Red meat and junk food should be sold with graphic health warnings, like on cigarette and tobacco packaging, according to psychologist Emma Kenny.
Kenny, hired to advise Food Standards Scotland (FSS), has proposed that images of disease and oral decay should be displayed on the packaging of red meat and confectionary. Speaking to The Herald, the behavioral psychologist said that graphic warnings would force consumers to think more carefully about what they are buying and opt for healthier choices.
She said, “The western world would be a far healthier and happier place if the food industry were regulated in a truthful manner. If when you went to buy red meat you were confronted with pictures of bowel cancer, or were confronted with pictures of tooth decay when you picked up those sweets for your kids, the chances are that you would think twice about buying them.”
Kenny has been consulting with FSS in line with a new campaign focused on tackling obesity. The campaign warns consumers to be aware of the ploys used by the food industry to trick shoppers into buying more than they need.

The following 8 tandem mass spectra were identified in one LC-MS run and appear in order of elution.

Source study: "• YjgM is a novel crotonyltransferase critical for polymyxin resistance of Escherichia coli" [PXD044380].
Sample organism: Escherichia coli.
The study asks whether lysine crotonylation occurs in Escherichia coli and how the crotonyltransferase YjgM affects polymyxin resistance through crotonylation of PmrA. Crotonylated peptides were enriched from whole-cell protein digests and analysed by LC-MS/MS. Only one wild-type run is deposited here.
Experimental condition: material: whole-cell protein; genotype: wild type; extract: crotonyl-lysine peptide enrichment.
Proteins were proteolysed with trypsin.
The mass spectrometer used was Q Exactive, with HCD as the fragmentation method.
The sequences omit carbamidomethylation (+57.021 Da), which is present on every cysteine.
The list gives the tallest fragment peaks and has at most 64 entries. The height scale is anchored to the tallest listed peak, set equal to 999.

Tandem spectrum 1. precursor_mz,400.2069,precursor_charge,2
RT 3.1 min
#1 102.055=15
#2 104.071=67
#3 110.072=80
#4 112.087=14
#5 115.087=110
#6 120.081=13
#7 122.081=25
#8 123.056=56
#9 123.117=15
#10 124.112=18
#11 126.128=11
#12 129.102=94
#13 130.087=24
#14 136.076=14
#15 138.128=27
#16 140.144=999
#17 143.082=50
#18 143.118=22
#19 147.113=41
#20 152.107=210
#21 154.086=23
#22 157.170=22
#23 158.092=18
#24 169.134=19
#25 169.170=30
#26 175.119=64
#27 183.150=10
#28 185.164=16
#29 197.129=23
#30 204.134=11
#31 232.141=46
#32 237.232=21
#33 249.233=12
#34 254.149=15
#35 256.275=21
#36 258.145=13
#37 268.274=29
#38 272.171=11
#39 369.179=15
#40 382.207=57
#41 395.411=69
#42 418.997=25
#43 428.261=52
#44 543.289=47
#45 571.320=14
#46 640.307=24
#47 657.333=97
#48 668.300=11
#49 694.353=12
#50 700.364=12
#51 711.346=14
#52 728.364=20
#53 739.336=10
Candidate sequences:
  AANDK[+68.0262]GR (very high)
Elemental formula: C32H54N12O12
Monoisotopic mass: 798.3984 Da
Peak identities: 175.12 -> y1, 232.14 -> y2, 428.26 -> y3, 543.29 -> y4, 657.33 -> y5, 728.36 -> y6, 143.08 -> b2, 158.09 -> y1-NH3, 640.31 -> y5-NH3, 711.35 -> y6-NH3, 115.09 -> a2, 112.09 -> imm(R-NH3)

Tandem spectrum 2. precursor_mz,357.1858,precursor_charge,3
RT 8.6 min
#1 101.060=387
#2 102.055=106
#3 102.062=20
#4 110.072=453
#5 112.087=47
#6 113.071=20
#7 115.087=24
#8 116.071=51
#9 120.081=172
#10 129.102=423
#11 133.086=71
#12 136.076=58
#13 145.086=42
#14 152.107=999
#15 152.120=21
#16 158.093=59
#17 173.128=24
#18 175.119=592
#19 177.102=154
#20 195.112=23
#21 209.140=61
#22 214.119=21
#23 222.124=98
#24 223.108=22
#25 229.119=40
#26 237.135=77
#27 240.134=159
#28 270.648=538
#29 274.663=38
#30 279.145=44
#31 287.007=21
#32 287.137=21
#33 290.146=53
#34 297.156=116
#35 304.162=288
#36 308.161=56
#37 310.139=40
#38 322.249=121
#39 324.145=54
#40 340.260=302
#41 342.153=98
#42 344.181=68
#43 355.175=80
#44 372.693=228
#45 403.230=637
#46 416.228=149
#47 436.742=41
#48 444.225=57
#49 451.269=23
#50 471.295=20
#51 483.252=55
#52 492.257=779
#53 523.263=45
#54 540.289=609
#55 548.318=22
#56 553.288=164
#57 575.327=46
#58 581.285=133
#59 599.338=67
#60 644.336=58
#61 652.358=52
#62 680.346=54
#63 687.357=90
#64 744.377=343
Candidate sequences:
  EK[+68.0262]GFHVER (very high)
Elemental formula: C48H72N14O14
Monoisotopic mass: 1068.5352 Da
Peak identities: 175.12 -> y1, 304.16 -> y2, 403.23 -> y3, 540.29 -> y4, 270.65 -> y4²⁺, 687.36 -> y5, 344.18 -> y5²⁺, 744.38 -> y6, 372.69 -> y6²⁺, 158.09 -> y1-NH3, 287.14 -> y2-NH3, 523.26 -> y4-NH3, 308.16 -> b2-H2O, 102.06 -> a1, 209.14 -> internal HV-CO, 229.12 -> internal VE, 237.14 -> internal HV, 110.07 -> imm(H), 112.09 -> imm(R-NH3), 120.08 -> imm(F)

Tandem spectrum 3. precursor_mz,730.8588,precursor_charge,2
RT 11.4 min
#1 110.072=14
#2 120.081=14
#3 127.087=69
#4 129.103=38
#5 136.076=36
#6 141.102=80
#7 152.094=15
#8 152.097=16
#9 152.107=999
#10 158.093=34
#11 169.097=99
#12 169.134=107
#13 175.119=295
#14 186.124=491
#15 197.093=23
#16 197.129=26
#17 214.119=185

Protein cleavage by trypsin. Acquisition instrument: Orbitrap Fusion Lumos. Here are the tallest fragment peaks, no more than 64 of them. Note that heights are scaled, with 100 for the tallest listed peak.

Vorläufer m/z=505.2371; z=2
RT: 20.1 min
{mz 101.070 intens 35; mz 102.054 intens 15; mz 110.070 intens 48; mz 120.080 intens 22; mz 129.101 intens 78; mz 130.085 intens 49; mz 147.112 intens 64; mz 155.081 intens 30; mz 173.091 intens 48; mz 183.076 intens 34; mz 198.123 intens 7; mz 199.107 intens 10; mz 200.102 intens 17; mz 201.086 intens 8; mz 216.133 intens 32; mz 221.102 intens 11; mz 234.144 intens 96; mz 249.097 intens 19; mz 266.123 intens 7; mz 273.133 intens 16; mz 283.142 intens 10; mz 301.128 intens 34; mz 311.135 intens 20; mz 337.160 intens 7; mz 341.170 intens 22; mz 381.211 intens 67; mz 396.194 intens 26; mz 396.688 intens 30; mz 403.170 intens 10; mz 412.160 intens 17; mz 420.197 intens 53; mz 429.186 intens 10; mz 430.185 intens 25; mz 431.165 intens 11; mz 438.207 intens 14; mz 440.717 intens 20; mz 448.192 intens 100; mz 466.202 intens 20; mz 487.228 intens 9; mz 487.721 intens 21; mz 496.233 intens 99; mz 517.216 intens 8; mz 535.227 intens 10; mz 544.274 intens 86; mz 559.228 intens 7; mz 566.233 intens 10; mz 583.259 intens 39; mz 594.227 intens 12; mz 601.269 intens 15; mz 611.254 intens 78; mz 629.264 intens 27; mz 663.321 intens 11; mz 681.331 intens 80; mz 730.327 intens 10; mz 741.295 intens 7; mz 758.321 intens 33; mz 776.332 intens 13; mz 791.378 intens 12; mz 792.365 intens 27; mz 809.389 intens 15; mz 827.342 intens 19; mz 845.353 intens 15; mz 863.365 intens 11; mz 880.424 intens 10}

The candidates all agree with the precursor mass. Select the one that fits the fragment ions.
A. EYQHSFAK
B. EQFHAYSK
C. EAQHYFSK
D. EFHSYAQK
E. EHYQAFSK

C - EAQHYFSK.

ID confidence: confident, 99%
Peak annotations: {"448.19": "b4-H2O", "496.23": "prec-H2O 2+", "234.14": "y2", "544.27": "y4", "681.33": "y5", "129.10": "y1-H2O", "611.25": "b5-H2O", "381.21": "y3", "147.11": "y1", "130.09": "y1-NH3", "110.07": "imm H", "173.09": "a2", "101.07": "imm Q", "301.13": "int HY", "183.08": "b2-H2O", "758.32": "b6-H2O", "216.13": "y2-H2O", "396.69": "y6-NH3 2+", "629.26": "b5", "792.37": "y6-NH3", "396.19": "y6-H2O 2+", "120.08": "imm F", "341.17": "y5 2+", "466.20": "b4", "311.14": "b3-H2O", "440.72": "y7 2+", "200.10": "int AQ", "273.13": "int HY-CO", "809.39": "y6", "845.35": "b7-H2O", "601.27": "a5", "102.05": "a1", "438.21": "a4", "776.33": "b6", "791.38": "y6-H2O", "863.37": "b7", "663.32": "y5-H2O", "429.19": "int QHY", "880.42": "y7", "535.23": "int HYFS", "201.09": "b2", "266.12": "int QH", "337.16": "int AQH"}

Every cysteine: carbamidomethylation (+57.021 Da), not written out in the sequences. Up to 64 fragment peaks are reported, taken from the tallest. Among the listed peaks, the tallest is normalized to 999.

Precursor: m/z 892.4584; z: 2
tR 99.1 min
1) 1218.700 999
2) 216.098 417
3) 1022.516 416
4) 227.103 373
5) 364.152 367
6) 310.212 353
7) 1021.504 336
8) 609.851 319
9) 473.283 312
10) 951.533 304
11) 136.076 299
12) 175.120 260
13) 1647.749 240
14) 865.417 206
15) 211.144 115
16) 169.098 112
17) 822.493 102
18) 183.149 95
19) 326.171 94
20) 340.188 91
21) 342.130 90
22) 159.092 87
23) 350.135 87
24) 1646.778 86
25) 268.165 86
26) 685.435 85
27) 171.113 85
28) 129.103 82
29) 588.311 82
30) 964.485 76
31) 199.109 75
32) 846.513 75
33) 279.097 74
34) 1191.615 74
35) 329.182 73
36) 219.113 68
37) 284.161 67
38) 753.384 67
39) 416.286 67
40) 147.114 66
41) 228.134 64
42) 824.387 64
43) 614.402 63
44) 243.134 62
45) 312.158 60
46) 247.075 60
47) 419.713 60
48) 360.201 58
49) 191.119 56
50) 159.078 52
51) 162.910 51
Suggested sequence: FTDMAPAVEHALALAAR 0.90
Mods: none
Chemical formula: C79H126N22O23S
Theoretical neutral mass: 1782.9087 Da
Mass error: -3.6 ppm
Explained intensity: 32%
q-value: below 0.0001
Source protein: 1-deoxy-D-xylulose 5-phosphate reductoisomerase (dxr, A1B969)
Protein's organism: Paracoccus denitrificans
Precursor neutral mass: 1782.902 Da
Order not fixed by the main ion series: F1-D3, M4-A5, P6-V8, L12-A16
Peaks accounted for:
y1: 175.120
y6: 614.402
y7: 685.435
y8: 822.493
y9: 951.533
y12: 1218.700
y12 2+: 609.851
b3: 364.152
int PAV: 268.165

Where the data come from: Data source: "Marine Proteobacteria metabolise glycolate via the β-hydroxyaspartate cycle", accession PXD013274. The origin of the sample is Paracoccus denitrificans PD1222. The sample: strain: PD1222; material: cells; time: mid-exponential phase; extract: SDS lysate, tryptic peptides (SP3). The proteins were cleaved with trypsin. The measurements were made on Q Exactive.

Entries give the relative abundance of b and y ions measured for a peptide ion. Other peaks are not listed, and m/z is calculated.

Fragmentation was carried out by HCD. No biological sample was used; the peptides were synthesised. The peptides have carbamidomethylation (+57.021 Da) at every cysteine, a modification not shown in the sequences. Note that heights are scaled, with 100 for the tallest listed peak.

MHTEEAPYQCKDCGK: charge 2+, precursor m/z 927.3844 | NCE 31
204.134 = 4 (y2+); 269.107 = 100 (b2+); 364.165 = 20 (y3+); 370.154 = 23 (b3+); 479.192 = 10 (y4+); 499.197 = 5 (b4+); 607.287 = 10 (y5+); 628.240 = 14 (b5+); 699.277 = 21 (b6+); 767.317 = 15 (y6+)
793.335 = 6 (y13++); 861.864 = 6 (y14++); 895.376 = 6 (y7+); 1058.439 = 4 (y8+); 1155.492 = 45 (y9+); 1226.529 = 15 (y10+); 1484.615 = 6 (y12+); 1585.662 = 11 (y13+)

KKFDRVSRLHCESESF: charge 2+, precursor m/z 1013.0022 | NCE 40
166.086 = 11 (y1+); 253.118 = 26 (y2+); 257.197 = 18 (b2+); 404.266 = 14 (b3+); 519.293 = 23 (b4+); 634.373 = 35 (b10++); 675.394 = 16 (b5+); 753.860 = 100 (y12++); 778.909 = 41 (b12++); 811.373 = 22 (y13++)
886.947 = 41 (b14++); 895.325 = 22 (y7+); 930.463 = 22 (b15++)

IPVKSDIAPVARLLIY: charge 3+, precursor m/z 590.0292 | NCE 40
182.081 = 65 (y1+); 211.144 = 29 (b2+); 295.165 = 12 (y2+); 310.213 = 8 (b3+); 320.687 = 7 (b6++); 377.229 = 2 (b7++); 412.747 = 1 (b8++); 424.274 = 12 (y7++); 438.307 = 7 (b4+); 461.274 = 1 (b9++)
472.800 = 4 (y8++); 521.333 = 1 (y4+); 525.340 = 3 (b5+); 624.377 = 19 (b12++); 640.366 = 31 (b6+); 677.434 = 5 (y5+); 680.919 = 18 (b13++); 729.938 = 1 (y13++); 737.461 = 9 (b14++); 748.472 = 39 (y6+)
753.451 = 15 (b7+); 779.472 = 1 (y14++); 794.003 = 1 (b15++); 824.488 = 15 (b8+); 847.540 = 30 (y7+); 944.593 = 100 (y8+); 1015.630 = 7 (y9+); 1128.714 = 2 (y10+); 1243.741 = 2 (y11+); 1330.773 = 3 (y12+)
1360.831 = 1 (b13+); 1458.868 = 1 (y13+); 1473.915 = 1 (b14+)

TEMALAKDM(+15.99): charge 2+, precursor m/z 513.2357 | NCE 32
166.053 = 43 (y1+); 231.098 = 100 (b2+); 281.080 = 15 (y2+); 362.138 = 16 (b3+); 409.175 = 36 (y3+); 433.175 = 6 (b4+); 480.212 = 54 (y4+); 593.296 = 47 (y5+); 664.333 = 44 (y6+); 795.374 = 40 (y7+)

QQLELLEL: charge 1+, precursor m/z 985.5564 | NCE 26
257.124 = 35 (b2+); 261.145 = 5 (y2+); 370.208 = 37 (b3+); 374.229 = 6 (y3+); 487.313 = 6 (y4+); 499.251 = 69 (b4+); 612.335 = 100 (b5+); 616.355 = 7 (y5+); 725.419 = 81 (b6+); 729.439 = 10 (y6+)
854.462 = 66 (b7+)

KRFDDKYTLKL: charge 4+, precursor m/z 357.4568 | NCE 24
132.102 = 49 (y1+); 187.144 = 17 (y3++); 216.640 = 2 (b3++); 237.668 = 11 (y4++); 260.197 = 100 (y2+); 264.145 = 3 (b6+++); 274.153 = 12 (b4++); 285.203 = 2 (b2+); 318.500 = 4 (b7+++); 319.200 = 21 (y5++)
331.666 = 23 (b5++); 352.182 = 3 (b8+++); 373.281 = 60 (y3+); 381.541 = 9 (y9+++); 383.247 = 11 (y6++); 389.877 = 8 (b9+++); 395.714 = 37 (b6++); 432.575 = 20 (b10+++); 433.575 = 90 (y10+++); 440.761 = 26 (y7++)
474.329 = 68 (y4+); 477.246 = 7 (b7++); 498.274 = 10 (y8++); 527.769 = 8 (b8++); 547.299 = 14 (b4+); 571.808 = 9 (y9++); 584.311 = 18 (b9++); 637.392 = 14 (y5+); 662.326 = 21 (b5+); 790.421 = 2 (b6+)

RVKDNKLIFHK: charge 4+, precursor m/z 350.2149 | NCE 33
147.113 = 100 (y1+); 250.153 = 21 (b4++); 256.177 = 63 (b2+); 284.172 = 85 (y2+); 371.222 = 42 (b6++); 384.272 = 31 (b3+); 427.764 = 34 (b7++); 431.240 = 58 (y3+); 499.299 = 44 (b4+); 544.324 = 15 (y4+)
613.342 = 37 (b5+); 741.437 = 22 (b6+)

For example, upsizing from a single cheeseburger in McDonald’s to a meal deal with a regular fries and fizzy drink adds 454 additional calories. This upsizing every week for a year could lead to a weight gain of 4.6lbs. Even swapping a small popcorn at the cinema for a large popcorn with a fizzy drink once a month can lead to a yearly weight gain of 1.5lbs.
Kenny explained that this upsizing tactic thrives under the pretense of ‘value for money.’ She says, “The basis involved making the customer feel they are being advised of a better offer, and promotes a fear of missing out, which in turn leads to more impulsive behaviour. This results in a meal choice that is… more calorific than they require. Now faced with a challenge of not getting their money’s worth, they overeat to rationalise their choice.”
Kenny says that graphic labeling can change this. She says that the indoor smoking ban and packing has seen an “absolute transformation on peoples’ attitude toward smoking” and says that “Whilst we cannot ban food… we should at least regulate the type and quantities of food that can be sold to us, and any measure that attempts to do this is a welcome one.”
Image credit: Food Standards Scotland